In answer to one commenter’s query: Yes. We have ARRIVED.
I’ll give you a quick run-down of our last three days on the road, and you can see a brief photo-log here (be sure to scroll down, as Picasa seems to dislike my photos), then I’ll talk a bit about what’s happened since we arrived in the village of Emporia, KS last Monday.
Our breakdown at the lake did, indeed, turn out to be our only car difficulty (yay!), and Day Six was an amazing trek southward toward the Canyonlands. Driving out of Ogden, Utah, we were greeted by the kind of rainstorm you rarely see in the Pacific Northwest — rain in pints, then quarts, then gallons, then buckets, then barrels — the wind-shield wipers barely capable of keeping up, even though they slap-slapped as fast as they could go.
The sky stayed low and cloudy when the rain let up, and we came through a pass that glowed with colors I’d never seen in the desert before — it was like driving through a Maxfield Parrish painting, but with the amazing color spread over the landscape instead of the sky.
Lightning crackled in the distance as we drove toward Green River, Utah, and I stopped at a windy side-road to do a session for a client, standing beside the van with the enormous sky changing overhead. We stayed that night in a motel again, not wanting to brave a tent setup in the rain.
The little motel had a sump-pump that they were moving from drain to drain in their parking lot — it was THAT kind of rain — and a small family of feral cats that the manager fed outside her door. This last thing gave our kitteh a lot of entertainment, as she sat snug inside the room and, no doubt, contemplated whether it is better to be fed and coddled but to endure the slings and arrows of cat carriers and long, forced travel in the car, or to go hungry, but run free, as a proper cat ought.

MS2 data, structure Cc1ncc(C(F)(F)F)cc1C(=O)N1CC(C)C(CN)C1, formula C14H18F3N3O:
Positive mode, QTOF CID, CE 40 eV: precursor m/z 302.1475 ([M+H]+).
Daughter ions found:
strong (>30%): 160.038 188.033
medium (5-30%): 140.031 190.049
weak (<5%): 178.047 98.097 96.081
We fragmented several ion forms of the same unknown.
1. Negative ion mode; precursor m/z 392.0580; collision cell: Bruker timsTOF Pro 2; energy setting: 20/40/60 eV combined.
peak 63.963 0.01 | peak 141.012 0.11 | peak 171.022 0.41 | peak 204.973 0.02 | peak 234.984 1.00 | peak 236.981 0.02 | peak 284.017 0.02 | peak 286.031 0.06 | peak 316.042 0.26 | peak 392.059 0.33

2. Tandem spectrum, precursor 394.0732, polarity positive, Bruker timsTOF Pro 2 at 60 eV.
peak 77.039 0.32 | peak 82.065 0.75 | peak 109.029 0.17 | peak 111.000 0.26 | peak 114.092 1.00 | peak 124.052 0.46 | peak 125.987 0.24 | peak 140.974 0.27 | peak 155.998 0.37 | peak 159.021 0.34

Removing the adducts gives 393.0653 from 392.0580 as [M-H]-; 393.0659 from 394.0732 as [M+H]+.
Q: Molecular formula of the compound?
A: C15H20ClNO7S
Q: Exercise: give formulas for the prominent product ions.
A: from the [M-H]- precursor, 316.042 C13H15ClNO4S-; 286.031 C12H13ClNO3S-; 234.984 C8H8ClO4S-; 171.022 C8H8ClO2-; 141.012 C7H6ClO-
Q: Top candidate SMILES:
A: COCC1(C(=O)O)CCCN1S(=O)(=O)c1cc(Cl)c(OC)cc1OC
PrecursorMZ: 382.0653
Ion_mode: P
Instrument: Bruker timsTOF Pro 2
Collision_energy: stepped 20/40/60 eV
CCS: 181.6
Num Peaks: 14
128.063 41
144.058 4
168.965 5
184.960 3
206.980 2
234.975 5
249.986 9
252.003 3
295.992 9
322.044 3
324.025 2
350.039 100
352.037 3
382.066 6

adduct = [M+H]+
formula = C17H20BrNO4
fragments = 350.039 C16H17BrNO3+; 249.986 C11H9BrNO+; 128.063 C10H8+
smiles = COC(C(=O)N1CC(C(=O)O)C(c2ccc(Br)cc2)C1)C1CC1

Day Seven found us heading east and south again, through Moab and the heart of a landscape that seems to defy the camera’s lens. Oh, I took some pictures of it, but the photographs are pitiful things in comparison to the actual place — each turn in the road brought a new wonder to gawk at, a new palette to absorb, a fresh set of nooks and crannies that beckoned seductively, even as I knew that I had an intended destination for the end of the day. Ashielah and I drooled over these possible explorations and promised ourselves that we will be back sooner than later.
We reached Durango in the early afternoon, and stopped at a local landmark which we’d been viewing since last Winter via a local “weathercam” to snap a picture of our travel-tousled selves and “Mr. Rosales” (the stuffed monkey that my friend LoRo insisted must come along for the ride back to Kansas). Here . . . I think this is a case where one picture really does equal a thousand words:
That day, we explored a bit of Durango (and were slightly bemused when we stopped at a small park to try to get a better internet connection and looked up to see that we were parked under a “DEAD END” sign . . . hmmmmmm), then the nearby town of Bayfield, and finally pulled into a late afternoon camping spot that was WAY too close to the highway, and experienced our first night in the tent with temperatures under 30 degrees. We slept very comfy and cozy, but I will confess that rising out of our sleeping bag/comforter nest the next morning was a bit challenging.
Day Seven, we stopped in Pagosa Springs for pastry and coffee, and continued east over Wolf Creek Pass to the Great Sand Dunes National Park (check out the pics linked in the first paragraph), where we camped again (this night, it got down to 26 degrees — again, we were cozy and comfy in bed, but the tent was frost-limned when we got up next morning).
At Great Sand Dunes, I nursed a hesitant fire for some hours in the darkness, marveled at the stars, and we had our one and only kitty-escape act the following morning, when Sovereign made a run for it when a tent zipper was opened for an instant. At 8800 feet, I was already feeling a bit out of breath, and her escape gave me an adrenal rush that meant that I didn’t need caffeine that morning — I was imagining us, still there three days later, waiting for her to get hungry enough to come back to the tent — but thankfully, she allowed herself to be “caught” with relative ease, and we watched her like hawks the rest of the way.
Day Eight was our longest drive of the trip — ten hours from Sand Dunes to Emporia, Kansas, where we’ve been since 10/16. We pulled in after midnight, and were grateful that the cat seemed to sense immediately that we were, in some way, “home” — or at least settled for a time.
Tomorrow, I’ll write more about what’s transpired since we arrived here. We definitely have the sense that the journey is ongoing, and my experience of ease with not knowing what’s next in any specific way is incredibly liberating.
I think I’m getting the hang of this “Adventure” thing.